anonymity empowers cowards to become bullies

I HAVE WRITTEN ABOUT BULLIES sev­eral times on this site, both from per­sonal mem­o­ries and with the still es­ca­lating in­stances of In­ternet bul­lying often re­ferred to as “trolling.” We are watching the sev­enth season of the tele­vi­sion se­ries CASTLE, and one of the episodes deals with both the type of bul­lying that I ex­pe­ri­enced fifty years ago, and the with cyber-bullying of today.

The episode is ti­tled “Meme Is Murder.”

At one point, Beckett re­marks to Castle: “You know the problem with anonymity? There is no ac­count­ability. It em­powers cow­ards to be­come bullies.”

Castle 7x05 Promo "Meme is Murder" (HD)

In an­other scene, Beckett grills the mur­derer who calls him­self Net­slayer on the In­ternet and uses a what I as­sume to be a novel ap­proach to get­ting the person to talk. I’m not cer­tain that such an ap­proach would work, but given the cir­cum­stances, it was a goof try and very interesting.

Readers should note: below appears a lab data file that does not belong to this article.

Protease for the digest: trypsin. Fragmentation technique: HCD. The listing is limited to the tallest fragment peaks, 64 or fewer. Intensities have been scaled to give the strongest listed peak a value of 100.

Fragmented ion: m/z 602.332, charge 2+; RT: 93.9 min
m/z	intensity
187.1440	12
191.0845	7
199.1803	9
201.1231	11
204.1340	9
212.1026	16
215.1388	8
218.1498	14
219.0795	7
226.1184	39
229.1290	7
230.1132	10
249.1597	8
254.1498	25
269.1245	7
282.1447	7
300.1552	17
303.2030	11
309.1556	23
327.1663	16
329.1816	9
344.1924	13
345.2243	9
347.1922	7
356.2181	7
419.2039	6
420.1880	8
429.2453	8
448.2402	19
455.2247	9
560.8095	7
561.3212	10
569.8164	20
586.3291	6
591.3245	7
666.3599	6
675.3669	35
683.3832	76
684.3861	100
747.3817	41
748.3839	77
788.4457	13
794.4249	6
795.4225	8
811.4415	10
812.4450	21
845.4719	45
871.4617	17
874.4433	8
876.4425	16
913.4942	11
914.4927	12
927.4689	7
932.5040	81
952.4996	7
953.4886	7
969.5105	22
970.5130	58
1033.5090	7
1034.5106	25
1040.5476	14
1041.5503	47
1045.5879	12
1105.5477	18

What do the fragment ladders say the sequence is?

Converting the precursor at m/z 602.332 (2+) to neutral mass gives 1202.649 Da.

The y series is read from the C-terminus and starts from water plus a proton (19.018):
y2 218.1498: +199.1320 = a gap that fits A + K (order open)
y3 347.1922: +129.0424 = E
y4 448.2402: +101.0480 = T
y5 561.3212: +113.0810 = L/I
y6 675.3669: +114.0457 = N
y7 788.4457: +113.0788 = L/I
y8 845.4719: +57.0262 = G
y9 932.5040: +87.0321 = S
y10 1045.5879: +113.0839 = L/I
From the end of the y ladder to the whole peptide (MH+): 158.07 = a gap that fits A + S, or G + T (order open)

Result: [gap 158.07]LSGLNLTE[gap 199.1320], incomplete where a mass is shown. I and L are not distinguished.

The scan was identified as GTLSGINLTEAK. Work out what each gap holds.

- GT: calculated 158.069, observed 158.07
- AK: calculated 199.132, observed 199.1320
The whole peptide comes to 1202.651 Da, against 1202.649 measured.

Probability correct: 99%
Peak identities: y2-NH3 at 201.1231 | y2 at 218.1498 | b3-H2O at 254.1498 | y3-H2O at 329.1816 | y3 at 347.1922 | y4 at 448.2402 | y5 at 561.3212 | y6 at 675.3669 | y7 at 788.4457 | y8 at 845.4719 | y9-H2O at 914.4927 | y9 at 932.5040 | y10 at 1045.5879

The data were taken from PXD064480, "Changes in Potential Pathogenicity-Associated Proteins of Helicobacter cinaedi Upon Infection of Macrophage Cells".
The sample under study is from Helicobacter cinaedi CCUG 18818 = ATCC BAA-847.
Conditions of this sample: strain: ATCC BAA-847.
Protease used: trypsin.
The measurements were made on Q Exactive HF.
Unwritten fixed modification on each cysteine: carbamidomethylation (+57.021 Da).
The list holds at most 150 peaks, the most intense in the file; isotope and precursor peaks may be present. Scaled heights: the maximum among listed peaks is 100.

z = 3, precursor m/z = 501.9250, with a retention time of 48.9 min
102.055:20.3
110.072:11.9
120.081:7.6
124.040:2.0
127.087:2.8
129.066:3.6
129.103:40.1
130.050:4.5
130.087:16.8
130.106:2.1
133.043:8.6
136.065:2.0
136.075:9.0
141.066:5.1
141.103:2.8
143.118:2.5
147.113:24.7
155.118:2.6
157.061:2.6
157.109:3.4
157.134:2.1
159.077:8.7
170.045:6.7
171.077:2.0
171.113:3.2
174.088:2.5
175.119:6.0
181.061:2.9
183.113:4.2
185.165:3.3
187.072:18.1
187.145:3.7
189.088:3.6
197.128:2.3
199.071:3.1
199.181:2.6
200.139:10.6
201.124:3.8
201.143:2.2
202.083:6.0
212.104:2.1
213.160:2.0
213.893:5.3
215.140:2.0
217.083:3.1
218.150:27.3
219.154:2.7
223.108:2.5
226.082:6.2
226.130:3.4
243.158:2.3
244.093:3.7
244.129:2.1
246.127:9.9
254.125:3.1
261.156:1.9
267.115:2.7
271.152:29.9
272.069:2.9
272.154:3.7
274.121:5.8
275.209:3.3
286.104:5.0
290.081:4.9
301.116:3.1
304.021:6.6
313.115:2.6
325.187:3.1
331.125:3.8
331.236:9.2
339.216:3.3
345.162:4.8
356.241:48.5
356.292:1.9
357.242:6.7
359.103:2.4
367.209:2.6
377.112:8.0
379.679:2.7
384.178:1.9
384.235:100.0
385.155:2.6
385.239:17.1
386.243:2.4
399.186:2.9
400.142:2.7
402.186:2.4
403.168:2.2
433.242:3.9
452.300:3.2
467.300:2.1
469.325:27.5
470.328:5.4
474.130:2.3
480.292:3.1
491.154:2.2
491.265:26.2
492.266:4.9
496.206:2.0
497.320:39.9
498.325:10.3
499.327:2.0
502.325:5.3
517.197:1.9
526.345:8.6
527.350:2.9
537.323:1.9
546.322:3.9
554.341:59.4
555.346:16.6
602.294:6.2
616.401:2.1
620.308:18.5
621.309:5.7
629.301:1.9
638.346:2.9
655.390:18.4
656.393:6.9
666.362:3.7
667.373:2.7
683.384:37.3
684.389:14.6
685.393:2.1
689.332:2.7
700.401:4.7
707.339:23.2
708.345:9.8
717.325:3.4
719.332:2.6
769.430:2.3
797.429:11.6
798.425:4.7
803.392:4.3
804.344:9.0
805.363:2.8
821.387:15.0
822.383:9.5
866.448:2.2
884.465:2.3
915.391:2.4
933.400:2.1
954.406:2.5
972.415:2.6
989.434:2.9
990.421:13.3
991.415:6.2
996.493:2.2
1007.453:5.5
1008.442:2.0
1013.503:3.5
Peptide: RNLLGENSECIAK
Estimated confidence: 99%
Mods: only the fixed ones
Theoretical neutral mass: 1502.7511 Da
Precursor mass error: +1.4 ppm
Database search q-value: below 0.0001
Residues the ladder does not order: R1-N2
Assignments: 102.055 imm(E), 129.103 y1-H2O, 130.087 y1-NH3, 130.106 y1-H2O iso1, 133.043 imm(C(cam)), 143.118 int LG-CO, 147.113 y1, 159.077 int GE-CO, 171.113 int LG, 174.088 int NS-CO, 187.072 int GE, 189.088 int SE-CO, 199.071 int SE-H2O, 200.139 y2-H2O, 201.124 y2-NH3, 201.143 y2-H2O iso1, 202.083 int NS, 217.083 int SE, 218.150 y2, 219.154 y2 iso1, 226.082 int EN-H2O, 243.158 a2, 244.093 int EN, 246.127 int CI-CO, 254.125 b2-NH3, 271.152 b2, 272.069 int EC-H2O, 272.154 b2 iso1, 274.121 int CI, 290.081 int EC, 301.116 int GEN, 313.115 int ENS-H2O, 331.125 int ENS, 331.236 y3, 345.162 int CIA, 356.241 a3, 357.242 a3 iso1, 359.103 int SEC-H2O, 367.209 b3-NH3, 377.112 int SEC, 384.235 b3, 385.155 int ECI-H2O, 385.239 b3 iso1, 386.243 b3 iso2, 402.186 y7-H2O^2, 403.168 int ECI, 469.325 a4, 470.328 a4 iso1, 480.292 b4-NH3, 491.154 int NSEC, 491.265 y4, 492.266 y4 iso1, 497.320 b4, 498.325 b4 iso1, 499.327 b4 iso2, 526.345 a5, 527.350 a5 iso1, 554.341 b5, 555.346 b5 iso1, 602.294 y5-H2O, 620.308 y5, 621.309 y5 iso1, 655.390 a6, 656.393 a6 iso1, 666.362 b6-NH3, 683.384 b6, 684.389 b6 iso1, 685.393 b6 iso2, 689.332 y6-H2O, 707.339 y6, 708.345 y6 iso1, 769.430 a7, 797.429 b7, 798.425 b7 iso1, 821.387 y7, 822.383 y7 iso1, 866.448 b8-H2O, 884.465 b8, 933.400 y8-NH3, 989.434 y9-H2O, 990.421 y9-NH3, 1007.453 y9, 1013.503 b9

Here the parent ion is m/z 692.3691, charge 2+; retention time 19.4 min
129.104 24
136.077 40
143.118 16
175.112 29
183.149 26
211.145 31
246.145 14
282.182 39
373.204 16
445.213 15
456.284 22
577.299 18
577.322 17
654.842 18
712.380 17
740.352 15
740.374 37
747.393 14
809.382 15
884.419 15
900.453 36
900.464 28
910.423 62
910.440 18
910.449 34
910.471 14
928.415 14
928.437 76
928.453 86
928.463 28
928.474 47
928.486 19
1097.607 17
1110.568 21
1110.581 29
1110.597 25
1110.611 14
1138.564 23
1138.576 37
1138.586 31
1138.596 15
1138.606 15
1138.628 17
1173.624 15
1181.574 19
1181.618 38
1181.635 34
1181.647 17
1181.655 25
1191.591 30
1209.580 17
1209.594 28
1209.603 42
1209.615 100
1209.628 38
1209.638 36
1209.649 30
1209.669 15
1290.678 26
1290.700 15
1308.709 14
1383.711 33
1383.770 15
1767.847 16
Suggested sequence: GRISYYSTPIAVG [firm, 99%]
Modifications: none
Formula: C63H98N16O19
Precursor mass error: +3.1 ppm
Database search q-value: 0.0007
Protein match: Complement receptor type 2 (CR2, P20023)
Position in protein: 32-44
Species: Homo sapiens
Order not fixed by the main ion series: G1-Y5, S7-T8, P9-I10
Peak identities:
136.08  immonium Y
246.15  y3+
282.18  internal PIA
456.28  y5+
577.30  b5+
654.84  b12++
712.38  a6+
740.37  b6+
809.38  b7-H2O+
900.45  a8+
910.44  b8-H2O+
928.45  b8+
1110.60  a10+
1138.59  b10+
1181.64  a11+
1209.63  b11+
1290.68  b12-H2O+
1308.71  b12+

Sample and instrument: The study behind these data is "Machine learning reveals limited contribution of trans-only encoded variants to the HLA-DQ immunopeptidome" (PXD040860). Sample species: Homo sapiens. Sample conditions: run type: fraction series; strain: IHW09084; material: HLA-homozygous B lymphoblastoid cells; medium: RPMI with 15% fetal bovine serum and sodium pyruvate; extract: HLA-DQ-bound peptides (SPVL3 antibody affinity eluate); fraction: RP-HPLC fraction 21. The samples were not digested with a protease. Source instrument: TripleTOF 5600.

Give it a look-see. You do not have to be an in­vet­erate Castle and Beckett fan to grasp the show, the char­ac­ters, or their relationships.

For the in­ter­ested reader, here are three pieces by me about bullies:

• were you picked on for being gay (even if you weren’t)?
• my face­book page is now a “rightwingnut hate free zone”
• the end­less fruit­less bul­lying of hillary clinton

Anonymity: photo of Nathan Fillion and Stana Katic as mystery writer Richard Castle and detective Kate Beckett.

FEATURED IMAGE: Nathan Fil­lion and Stana Katic pose for this pub­licity shot as mys­tery writer Richard Castle and de­tec­tive Kate Beckett.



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